Is the story of the woman caught in adultery a later addition, and if so, what are we supposed to do with it?

Q. In your John study guide, you have a note at the end of Session 8 that says the story of the woman who was caught in adultery “was most likely not an original part of the gospel of John.”  Sure enough, in my Bible the passage is in italics and there’s a note that says, “The earliest and most reliable manuscripts and other ancient witnesses do not have John 7:53-8:11.”  If that’s true, then who added stuff like this that wan’t there in the first place?  And what are we supposed to do when we get to these parts? Ignore them?

The gospels were all written about a generation after Jesus lived.  They’re based on a stream of oral tradition coming down from his day about what he said and did.  Not everything in this tradition was put to use by the gospel writers.  But in the case of the story of the woman who was caught in adultery, it seems that something more from this oral tradition found its way into the gospels after they were written.

This story appears at John 7:53-8:11 in some later manuscripts; it’s also found in different places in other manuscripts:  after Luke 21:38, after Luke 24:53, after John 7:36, and after John 21:25.  With so much attestation, it’s likely that this story is part of the genuine tradition coming down from Jesus.

Rembrandt, Jesus and the Woman Taken in Adultery

None of the gospel writers included it, perhaps because it could be misunderstood to condone adultery.  But it’s such a powerful episode when rightly understood (“let the one who is without sin cast the first stone”) that people who knew about it added it to the gospels later.  This may originally have been as a “gloss” or marginal note, which later got added to the text itself.  In several manuscripts it’s marked as an addition by asterisks or other symbols.

Bruce Metzger, who was of the leading textual critics of our day, writes in his Textual Commentary on the Greek New Testament that while “the case against … Johannine authorship appears to be conclusive” (that is, it’s pretty clear that John didn’t include this story in his gospel originally), the account “has all the earmarks of historical veracity.  It is obviously a piece of oral tradition which circulated in certain parts of the Western church and which was subsequently incorporated into various manuscripts at various places.”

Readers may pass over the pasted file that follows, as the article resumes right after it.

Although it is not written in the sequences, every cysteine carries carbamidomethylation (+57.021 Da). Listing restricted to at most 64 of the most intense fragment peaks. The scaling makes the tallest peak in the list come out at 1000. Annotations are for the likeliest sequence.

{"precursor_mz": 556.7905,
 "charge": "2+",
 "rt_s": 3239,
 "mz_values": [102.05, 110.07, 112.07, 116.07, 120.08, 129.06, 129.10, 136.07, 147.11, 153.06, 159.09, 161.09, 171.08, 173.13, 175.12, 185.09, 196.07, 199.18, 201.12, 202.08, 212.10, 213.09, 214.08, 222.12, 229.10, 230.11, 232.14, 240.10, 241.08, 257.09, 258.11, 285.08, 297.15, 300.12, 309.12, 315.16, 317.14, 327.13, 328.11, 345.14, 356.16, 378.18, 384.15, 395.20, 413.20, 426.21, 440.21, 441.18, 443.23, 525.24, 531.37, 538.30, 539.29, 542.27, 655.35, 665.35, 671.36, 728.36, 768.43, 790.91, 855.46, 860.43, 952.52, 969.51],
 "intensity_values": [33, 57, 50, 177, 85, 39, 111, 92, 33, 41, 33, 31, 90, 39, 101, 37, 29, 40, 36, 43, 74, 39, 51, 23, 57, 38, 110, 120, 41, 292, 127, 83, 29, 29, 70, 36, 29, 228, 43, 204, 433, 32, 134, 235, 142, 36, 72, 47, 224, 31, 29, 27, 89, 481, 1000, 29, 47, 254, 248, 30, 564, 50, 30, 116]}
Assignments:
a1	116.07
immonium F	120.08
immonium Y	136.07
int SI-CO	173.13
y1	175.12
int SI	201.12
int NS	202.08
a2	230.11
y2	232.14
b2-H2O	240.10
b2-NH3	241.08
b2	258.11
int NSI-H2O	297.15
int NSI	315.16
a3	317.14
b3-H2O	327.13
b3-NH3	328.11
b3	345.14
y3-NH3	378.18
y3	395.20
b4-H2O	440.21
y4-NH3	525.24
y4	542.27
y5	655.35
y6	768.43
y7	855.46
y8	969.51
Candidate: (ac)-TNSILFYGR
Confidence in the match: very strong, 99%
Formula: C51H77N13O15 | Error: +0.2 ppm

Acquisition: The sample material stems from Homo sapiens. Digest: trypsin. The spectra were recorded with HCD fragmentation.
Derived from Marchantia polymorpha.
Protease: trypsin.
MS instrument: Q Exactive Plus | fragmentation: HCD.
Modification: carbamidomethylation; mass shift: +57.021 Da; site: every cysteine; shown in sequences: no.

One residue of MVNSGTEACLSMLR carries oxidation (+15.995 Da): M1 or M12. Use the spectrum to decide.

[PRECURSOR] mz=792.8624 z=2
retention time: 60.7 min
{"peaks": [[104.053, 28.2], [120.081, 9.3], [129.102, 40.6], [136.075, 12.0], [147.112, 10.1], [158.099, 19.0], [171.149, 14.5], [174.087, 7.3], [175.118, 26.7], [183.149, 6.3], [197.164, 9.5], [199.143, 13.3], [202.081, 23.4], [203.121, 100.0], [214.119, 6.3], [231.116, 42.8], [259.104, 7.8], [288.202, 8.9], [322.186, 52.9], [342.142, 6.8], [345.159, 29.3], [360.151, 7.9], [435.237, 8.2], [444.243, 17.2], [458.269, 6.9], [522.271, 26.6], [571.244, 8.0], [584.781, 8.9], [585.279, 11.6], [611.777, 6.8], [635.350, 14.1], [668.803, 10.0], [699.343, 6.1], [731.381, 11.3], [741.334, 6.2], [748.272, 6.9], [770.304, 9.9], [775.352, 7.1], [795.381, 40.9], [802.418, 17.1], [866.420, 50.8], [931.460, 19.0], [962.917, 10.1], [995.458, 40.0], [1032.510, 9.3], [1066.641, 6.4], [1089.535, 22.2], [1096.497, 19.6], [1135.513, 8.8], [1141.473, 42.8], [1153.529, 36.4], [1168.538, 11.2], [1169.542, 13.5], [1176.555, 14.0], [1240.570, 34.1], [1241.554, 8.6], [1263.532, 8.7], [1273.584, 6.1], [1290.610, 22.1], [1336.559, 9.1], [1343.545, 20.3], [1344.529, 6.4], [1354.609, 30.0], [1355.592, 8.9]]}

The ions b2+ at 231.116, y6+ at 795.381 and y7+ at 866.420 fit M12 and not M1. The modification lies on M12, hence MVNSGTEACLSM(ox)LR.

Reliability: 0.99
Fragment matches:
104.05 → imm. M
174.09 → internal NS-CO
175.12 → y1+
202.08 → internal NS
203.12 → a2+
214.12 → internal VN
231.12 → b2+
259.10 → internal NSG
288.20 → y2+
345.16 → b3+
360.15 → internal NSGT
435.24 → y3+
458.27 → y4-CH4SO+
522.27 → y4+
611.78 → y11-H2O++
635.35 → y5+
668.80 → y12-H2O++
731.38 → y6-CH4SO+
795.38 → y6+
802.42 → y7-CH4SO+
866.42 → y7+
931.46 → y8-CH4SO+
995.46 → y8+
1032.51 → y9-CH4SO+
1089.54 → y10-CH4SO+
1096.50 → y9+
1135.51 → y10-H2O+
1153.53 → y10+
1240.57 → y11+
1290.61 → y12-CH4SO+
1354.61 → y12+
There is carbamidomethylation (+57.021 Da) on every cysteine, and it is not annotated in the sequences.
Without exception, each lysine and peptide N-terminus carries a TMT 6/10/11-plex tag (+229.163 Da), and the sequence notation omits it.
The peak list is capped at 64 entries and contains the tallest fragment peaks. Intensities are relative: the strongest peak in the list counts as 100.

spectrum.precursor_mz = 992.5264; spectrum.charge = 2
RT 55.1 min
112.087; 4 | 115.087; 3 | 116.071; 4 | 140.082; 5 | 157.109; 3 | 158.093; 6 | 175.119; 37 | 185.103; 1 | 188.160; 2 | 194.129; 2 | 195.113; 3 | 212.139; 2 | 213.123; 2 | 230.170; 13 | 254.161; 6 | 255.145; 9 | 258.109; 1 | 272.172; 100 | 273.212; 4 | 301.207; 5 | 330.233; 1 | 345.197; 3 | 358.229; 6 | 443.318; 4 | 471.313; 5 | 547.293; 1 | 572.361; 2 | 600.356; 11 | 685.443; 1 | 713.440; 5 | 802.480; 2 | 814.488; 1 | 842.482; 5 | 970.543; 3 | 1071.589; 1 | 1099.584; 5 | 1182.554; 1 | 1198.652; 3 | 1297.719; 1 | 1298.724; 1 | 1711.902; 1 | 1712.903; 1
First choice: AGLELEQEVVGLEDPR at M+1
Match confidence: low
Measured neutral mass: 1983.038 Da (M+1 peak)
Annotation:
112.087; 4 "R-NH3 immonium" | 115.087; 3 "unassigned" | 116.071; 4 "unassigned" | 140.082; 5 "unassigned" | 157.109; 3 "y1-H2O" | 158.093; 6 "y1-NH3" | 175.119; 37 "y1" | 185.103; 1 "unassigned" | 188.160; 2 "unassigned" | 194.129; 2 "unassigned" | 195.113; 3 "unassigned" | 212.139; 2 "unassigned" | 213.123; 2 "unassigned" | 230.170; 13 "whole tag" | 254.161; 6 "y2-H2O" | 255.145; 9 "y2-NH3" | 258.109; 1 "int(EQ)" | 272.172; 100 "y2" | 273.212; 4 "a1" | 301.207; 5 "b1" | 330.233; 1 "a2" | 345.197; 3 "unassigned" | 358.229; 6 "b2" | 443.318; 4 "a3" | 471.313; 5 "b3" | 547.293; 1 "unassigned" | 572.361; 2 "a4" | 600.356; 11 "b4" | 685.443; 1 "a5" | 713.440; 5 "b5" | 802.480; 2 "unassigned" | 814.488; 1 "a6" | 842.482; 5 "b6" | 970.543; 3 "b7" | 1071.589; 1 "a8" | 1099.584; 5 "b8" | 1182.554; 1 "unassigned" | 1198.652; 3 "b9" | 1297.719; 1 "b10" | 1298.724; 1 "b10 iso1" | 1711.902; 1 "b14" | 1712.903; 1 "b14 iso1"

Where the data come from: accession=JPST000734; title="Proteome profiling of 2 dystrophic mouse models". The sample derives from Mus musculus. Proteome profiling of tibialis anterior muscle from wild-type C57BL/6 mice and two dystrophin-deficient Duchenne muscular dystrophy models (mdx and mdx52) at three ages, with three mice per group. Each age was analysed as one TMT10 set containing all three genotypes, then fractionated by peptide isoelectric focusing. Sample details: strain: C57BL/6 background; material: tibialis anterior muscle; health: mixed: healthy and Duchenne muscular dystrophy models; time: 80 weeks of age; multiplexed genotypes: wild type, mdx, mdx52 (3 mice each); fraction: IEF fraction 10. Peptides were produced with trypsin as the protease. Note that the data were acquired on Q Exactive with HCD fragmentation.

So even if we can make a good judgment that something probably wasn’t in the original manuscripts, we still need to ask whether it might be part of the tradition coming down from Jesus.  In this case, the story probably is. That’s why I do encourage groups to discuss the story, just not as part of their regular meeting.  In the study guide I say that the story “probably preserves a genuine episode from the life of Jesus” and I suggest that groups discuss it over dinner before doing the next session.  (Even if a group didn’t usually have a meal together first, this would provide a good occasion to do that at least once.)

Author: Christopher R Smith

The Rev. Dr. Christopher R. Smith is a writer and biblical scholar who is also an ordained minister. He was active in parish and student ministry for twenty-five years. He was a consulting editor to the International Bible Society (now Biblica) for The Books of the Bible, an edition of the Scriptures that presents the biblical books according to their natural literary outlines, without chapters and verses. His Understanding the Books of the Bible study guide series is keyed to this format. He has an A.B. from Harvard in English and American Literature and Language, a Master of Arts in Theological Studies from Gordon-Conwell, and a Ph.D. in the History of Christian Life and Thought, with a minor concentration in Bible, from Boston College, in the joint program with Andover Newton Theological School.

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